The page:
New black belt Chelsea Bainbridge-Donner on winning Worlds: “when I got on the mat, everything clicked”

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Receiving her black belt. Photo: Personal Archive

Receiving her black belt. Photo: Personal Archive

One of Atos and Andre Galvao’s newest black belts is Chelsea Bainbridge-Donner. After three matches at the 2014 World Championship in the brown belt featherweight division, she earned the world title and her black belt. Her journey is an unusual one having trained in Hong Kong and taken time away from the gentle art. But we’re glad she came back because her tenacious attitude has given us a new black belt for the women’s divisions in the future!

Learn more about Chelsea, her experience at the Worlds and what it’s like training at Atos in San Diego, CA:

GRACIEMAG: Tell me about your journey to black belt.

I was a brown belt for a really long time. I started training when I was pretty young, around 11 years old, but I was never competitive. When I started training, there wasn’t even a competition circuit for kids, so I just trained with the adults for the love of training. When I went away to college at 17, I stopped training for the most part– I spent my time playing rugby, swimming, and diving for my college. I figured Jiu-Jitsu would come back into my life at some point, probably as a hobby.

When I graduated in 2009, I knew I would have a hard time finding a job, so I decided to go to Asia to have adventures; my travels left me in Hong Kong, where I started training again. I fell back in love with the sport, and started competing a little bit in Asia; I figured I should try to compete at a high level if I could, and it was almost time for me to leave Hong Kong anyway. In 2011, I decided to move back to the United States to work and to train in San Diego with Professor Galvao.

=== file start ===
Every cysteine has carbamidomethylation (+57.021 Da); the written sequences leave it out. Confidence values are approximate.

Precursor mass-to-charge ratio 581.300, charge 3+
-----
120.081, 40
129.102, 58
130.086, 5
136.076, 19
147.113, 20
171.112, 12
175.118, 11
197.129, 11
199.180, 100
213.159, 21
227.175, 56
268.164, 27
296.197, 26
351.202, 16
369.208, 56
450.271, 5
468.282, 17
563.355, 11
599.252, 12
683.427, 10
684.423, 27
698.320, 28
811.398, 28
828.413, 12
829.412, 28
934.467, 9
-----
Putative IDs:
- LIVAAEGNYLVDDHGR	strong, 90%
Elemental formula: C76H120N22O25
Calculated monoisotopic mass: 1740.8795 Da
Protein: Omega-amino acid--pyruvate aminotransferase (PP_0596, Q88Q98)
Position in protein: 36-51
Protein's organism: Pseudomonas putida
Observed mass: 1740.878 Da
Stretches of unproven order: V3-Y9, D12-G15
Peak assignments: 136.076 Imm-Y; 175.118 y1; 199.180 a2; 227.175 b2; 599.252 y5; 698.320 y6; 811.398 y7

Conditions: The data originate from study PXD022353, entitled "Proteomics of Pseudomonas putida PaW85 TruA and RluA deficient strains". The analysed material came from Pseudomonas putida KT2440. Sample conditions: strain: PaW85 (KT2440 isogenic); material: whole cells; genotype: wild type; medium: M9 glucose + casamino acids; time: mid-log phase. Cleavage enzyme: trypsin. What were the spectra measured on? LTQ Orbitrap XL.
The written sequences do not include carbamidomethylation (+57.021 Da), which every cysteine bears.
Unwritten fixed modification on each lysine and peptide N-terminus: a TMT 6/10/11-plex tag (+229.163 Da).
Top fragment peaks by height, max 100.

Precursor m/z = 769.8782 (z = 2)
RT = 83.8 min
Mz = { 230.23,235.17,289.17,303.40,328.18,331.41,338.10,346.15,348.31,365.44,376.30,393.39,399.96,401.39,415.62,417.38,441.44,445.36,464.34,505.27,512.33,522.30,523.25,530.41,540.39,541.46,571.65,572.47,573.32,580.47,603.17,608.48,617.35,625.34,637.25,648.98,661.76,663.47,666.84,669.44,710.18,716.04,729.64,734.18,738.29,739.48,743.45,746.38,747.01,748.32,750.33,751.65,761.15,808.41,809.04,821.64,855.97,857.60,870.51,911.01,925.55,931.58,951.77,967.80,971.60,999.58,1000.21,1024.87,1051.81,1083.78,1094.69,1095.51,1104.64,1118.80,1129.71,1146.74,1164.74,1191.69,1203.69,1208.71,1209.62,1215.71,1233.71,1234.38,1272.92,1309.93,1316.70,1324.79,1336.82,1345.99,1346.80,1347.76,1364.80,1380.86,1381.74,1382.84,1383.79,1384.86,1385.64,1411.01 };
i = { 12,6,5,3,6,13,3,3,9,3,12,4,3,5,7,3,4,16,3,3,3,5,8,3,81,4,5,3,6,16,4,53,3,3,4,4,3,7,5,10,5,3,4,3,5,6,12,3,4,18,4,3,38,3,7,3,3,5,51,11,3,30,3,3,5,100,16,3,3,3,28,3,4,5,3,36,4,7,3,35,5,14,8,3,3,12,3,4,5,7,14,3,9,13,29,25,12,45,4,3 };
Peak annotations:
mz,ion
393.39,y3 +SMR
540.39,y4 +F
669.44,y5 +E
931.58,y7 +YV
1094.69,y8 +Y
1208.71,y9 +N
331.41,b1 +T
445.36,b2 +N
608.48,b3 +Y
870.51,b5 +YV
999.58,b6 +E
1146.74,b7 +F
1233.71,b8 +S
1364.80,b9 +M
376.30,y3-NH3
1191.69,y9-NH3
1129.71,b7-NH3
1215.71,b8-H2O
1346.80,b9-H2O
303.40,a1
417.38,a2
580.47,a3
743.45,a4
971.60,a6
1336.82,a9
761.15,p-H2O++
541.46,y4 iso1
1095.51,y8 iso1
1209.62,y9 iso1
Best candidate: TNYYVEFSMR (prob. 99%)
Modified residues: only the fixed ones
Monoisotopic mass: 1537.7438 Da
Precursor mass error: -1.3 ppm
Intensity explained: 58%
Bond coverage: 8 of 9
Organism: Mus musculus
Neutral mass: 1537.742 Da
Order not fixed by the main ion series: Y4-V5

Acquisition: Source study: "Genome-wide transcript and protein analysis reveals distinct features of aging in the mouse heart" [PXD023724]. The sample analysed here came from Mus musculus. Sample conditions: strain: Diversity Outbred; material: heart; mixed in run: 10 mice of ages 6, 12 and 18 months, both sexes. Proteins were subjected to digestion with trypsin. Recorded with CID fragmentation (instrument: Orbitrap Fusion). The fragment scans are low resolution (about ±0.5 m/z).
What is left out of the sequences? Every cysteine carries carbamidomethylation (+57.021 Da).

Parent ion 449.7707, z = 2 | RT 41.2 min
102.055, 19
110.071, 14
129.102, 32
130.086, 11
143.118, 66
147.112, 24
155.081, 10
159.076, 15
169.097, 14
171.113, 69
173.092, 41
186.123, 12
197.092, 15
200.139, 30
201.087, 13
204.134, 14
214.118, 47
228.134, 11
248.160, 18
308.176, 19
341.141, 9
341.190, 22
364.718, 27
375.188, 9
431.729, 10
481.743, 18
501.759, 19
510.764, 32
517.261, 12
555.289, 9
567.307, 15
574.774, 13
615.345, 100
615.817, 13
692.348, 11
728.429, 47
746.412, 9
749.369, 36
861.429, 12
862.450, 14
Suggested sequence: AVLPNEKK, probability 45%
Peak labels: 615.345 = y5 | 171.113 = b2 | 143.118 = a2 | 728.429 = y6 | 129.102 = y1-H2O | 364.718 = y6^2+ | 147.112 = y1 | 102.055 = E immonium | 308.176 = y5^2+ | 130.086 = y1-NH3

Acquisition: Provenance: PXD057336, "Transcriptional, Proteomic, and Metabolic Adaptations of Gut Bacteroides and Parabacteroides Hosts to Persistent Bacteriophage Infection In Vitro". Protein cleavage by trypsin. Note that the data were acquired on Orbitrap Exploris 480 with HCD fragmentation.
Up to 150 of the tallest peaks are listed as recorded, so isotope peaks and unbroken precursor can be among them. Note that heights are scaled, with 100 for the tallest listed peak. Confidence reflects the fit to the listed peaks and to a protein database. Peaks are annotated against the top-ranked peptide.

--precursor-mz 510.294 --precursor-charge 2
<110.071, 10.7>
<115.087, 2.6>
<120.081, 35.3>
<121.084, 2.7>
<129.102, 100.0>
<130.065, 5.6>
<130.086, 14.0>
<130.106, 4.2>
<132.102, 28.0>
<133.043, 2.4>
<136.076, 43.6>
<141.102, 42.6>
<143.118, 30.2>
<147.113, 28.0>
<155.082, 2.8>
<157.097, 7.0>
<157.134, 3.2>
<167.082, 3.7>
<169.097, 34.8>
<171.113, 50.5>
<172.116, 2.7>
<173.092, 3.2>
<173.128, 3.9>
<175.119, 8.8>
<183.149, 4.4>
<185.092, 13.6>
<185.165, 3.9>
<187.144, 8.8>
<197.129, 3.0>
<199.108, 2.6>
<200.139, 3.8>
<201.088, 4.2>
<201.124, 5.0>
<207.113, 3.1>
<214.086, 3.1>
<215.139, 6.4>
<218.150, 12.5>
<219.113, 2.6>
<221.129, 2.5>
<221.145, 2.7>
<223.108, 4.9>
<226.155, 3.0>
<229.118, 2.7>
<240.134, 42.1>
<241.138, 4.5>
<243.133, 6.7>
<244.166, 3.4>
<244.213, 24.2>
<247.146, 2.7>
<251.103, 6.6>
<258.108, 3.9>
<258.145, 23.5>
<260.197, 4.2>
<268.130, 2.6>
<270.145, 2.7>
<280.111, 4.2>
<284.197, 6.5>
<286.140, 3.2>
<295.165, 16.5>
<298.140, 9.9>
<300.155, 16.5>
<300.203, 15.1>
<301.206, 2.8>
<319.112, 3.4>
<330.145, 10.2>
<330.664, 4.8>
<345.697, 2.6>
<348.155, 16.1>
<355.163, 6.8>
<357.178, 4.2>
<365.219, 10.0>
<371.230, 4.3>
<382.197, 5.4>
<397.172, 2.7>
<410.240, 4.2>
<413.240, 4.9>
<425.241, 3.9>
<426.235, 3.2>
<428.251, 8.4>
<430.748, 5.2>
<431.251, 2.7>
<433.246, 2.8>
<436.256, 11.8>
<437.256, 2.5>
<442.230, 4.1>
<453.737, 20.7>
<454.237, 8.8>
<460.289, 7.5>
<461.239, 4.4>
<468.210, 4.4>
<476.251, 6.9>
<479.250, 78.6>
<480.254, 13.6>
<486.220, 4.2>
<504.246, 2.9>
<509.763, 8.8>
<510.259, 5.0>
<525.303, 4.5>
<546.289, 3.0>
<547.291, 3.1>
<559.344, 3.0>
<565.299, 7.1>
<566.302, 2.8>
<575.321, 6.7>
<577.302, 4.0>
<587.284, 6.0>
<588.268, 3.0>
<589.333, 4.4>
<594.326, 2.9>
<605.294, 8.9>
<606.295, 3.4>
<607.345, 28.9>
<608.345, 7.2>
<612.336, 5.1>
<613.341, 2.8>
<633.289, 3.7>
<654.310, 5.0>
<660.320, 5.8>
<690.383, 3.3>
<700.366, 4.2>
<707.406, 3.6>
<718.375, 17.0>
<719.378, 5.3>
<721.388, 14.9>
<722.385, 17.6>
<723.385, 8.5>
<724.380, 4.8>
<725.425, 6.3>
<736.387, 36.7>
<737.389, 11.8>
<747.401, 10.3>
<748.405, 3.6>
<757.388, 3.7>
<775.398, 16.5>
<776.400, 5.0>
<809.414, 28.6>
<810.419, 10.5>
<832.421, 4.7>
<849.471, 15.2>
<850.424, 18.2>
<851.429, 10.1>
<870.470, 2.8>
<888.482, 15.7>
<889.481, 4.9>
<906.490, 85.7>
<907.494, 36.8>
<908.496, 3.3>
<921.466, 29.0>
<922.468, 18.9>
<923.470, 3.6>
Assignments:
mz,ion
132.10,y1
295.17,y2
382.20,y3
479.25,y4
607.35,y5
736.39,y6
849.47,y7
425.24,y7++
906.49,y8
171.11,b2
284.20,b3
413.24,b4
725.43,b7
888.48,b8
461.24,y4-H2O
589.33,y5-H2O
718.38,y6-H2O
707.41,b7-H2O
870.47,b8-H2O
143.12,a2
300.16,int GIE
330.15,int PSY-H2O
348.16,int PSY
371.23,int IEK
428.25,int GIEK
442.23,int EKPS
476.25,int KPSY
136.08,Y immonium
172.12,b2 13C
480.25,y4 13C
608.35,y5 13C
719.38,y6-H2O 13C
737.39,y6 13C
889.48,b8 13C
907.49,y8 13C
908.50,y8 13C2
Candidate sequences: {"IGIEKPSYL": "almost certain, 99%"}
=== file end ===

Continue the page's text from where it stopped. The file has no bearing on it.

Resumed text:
What are some accomplishments you had before this world title win?

My favorite tournament ever was the submission-only tournament I did with Dream back in late 2013. I feel like winning that tournament changed my mindset on Jiu-Jitsu and competing as a whole, which is something I really needed to do. Having no time limit was amazing for me; it let me work on my Jiu-Jitsu against people the same size and skill level as me, which, as a woman, is something I definitely don’t get very often.

Were there any tough spots or issues competing in the Worlds this year?

This time, when I got on the mat, everything clicked. Nothing seemed hard, and nothing stressed me out. I just knew what I had to do. In my first match, I made a mistake and almost lost on points, so I knew I had to finish the fight. My leg attacks are good, so I had to risk sitting down for a leg attack from the top because I was down on points and time was running out.

Otherwise, I’m usually worried about my weight, but now I’ve stopped cutting to light feather and I feel so much stronger. I should have stopped cutting a long time ago!

What is it like training at Atos under Andre Galvao?

I could go on forever about what it’s like to train at Atos in San Diego. It’s definitely an amazing, unreal experience to train every day with the best in the world, and Professor Galvao is a fantastic coach. It’s also a humbling experience: the competition team at Atos is definitely an all-star team, and we train hard every day. The learning curve is incredibly steep. Things that work in morning training won’t work by the evening, because someone has already figured your game out. It forced me to learn how to adapt much faster than I have in any other training environment. Competition training at Atos is definitely a trial by fire every day. Having Angelica [Galvao] as a training partner is also something that I could never replace– we push each other in every training session.

How was preparation for the Worlds?

For this camp, I had to balance working 25-40 hour weeks with training two to three times per day. It was exhausting on a level I’ve never experienced before but in the end, it was worth it. I would wake up around 7 a.m. every morning, run, then go to competition class. After competition class I would work for anywhere from 4-6 hours, then go back for night class. Like I said, completely exhausting, and I couldn’t have kept it up for another month.

It must have been a great experience receiving your black belt at the Worlds!

I figured if I won, Professor Galvao would promote me to black belt. I didn’t think he’d do it at Worlds, though, especially since he hadn’t promoted anyone else on the podium. After Angelica finished her finals match, he texted me to come down to the podium and take a picture with them, and he promoted me there. I wasn’t even in my gi anymore! Being one of Andre Galvao’s first female black belts is an honor, and getting my black belt at Worlds just made an amazing day that much better.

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